These questions, in turn, force us to think again about the purpose of anonymity, even for individuals. Is the reason we anonymize certain cases the protection of privacy or that of reputation? These two interests are closely related, but not identical. (Actually, this might be a controversial assertion. The Supreme Court has invoked privacy as a reason for protecting individual reputations. I think this is wrong, but I cannot defend this claim here. I will only say that privacy, in my view, is a right to be left alone; it would matter even on a desert island. Reputation, by contrast, only makes sense in a context where you associate with others. It is the opinion others have of you.)

In some cases, the driving concern is surely privacy ― as in A.B. v. Bragg Communications Inc., 2012 SCC 46, [2012] 2 S.C.R. 567, where the Supreme Court authorized a teenager who was the victim of cyberbullying to proceed anonymously against her tormentors. But in other cases, I am not so sure. Is it really privacy, for instance, that justifies hiding the identities of minors who are accused ― and even of those who are convicted ― of crimes? Unlike, say, that teenager’s personal life, a crime, especially one that has been proven in court, is not exactly a private matter. It personally concerns a number of people other than the perpetrator, it concerns the state, and it possibly concerns the public at large. Arguably, the better reason for anonymity in such cases is a solicitude for the reputation of the accused, for their ability eventually to make a life for themselves free from the stain of the faults of their youth.

The distinction matters because it would be, it seems to me, somewhat strange to say that corporations have a right to privacy which the law ought to protect. The law does, however, protect corporate reputations. (For example, corporations are capable of  suing in defamation ― in Canada at least (as well as in the UK); some Australian states have severely limited their ability to do so.) If the reason for anonymity in judicial decision is privacy, corporations should not benefit from it. If it is reputation ― well, the question is more difficult.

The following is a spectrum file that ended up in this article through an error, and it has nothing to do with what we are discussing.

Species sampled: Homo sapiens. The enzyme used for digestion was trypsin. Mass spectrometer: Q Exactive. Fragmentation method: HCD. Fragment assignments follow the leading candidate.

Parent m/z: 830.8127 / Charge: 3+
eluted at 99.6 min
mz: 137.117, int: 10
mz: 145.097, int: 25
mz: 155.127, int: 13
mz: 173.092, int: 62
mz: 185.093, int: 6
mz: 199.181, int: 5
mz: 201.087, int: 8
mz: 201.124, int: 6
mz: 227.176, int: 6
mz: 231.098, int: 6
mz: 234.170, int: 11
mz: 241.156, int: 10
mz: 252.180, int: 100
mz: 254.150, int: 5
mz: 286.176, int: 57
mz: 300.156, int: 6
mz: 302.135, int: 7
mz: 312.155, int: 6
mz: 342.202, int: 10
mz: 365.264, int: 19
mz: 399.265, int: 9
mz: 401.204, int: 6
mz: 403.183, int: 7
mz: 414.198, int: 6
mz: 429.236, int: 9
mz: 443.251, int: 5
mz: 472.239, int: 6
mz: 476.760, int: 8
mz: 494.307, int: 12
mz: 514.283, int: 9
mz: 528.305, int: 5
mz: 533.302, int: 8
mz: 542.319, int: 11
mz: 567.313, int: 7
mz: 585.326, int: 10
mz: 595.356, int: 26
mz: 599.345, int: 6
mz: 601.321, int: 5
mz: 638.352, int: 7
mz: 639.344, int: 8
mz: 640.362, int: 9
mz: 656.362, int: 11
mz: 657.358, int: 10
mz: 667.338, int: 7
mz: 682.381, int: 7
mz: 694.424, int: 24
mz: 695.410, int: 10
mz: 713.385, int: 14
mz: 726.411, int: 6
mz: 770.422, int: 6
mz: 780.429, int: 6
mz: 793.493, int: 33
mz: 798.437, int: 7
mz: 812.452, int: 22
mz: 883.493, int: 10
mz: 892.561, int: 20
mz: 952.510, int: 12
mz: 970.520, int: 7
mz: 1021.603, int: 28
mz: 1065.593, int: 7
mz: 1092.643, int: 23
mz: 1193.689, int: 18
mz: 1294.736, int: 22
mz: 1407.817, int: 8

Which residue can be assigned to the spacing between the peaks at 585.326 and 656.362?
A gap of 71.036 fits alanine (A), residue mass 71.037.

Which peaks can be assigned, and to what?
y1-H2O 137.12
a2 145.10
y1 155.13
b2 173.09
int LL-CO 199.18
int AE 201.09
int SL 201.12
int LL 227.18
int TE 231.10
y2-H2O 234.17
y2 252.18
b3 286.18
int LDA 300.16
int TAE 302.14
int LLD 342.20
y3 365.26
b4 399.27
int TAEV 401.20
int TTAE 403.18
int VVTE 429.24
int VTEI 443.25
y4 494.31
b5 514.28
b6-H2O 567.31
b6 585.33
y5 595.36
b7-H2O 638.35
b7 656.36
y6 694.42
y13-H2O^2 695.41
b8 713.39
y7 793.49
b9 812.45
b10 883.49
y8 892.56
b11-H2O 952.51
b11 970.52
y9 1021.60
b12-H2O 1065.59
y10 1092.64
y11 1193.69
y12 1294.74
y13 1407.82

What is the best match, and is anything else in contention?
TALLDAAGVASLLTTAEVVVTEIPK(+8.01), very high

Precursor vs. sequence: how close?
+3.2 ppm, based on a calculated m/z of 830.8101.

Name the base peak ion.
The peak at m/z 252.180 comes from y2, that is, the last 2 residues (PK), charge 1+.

As I suggested in an earlier post, “there is … a legitimate public interest in knowing what is happening to whom, or who exactly is involved in stories that attract attention.” There is also a legitimate public interest in knowing that somebody ― whether an individual or a corporation ― is “bad guy,” which a judicial decision can reveal. A blanket rule of anonymity for any and all cases would surely be a bad idea (quite apart from questions about its constitutionality). But what about more limited rules? What about rules that allow the successful party (whether plaintiff or defendant) to remain anonymous? Would such rules even be workable? I’m not sure about that. Much as before, I have very few answers here. I just wanted to add another consideration to my and, I hope, your ongoing reflection.

Remain Nameless

I wrote in the past, here and here, about the serious problems that can result from people’s involvement in lawsuits, and details of their private lives and quarrels being exposed for all to see in court decisions available on the internet. But bad as it is if your name being associated with a lawsuit prevents you from getting a job or lets your neighbours know things about you that you don’t want them to, the dangers are worse for some people, as a case now before the Québec Court of Appeal illustrates.